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This eBook from the Gutenberg Project consists of approximately 431 pages of information about A Knight of the White Cross .
the breach over the deep ditch.  Maddened by fear, the fugitives strove to cut a way through their friends.  The whole of the defenders of the breach now fell upon the rear of the struggling mass, hewing them down almost without resistance, while the cannon from the walls and towers kept up an unceasing fire until the last survivors of what had become a massacre, succeeded in gaining their works beyond the ditch, and fled to their camp.  From every gateway and postern the knights now poured out, and, gathering together, advanced to the attack of St. Stephen’s Hill.  They met with but a faint resistance.  The greater portion of the disorganised troops had made no pause at their camp, but had continued their headlong flight to the harbour, where their ships were moored, Paleologus himself, heartbroken and despairing at his failure, sharing their flight.  The camp, with all its rich booty and the great banner of the pasha, fell into the hands of the victors, who, satisfied with their success, and exhausted by their efforts, made no attempt to follow the flying foe, or to hinder their embarkation; for even now the Turks, enormously outnumbering them as they did, might be driven by despair to a resistance so desperate as once again to turn the tide of victory.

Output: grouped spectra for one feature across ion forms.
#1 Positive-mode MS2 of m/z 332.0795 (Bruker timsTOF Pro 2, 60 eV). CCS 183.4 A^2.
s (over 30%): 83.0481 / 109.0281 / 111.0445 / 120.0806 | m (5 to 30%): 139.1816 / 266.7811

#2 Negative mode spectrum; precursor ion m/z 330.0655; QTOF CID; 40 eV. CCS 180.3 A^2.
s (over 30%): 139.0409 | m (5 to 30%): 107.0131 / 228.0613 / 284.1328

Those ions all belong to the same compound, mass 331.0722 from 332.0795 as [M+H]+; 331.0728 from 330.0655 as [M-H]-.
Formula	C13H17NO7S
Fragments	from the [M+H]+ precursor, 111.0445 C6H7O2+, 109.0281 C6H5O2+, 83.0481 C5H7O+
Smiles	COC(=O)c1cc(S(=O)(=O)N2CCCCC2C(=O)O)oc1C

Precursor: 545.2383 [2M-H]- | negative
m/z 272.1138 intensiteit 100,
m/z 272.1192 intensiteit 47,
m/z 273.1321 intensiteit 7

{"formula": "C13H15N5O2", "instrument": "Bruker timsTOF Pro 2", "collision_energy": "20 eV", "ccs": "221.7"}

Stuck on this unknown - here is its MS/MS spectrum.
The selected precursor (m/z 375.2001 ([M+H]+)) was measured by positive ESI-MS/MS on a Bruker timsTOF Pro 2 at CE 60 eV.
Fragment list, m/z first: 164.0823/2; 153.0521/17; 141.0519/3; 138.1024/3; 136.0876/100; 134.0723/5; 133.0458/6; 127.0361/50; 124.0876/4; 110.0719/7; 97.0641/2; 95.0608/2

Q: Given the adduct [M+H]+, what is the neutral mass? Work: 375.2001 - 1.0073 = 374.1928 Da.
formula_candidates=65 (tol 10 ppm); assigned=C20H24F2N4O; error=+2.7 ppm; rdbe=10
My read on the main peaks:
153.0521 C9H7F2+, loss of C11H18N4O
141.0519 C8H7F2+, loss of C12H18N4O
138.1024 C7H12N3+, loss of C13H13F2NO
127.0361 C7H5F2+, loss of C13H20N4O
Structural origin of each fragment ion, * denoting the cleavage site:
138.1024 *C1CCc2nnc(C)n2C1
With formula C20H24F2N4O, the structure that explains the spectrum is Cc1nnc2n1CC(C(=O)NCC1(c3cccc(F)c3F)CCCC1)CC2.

CHAPTER XXIII THE REWARD OF VALOUR

Gervaise knew nothing at the time of the final result of the battle, for as soon as the knights had burst through the circle of his opponents, he sank insensible on the body of the grand master.  When he came to himself, he was lying on a bed in the hospital of the Order.  As soon as he moved, Ralph Harcourt, who was, with other knights, occupied in tending the wounded, came to his bedside.  “Thank God that you are conscious again, Gervaise!  They told me that it was but faintness and loss of blood, and that none of your wounds were likely to prove mortal, and for the last twelve hours they have declared that you were asleep:  but you looked so white that I could not but fear you would never wake again.”

“How is the grand master?” Gervaise asked eagerly.  Ralph shook his head.

“He is wounded sorely, Gervaise, and the leech declares that one at least of his wounds is mortal; still, I cannot bring myself to believe that so great a hero will be taken away in the moment of victory, after having done such marvels for the cause not only of the Order, but of all Christendom.”

“Then you beat them back again from the breach?” Gervaise said.

“That was not all.  They were in such confusion that we sallied out, captured their camp, with the pasha’s banner and an enormous quantity of spoil, and pursued them to their harbour.  Then we halted, fearing that they might in their desperation turn upon us, and, terribly weakened as we were by our losses, have again snatched the victory from our grasp.  So we let them go on board their ships without interference, and this morning there is not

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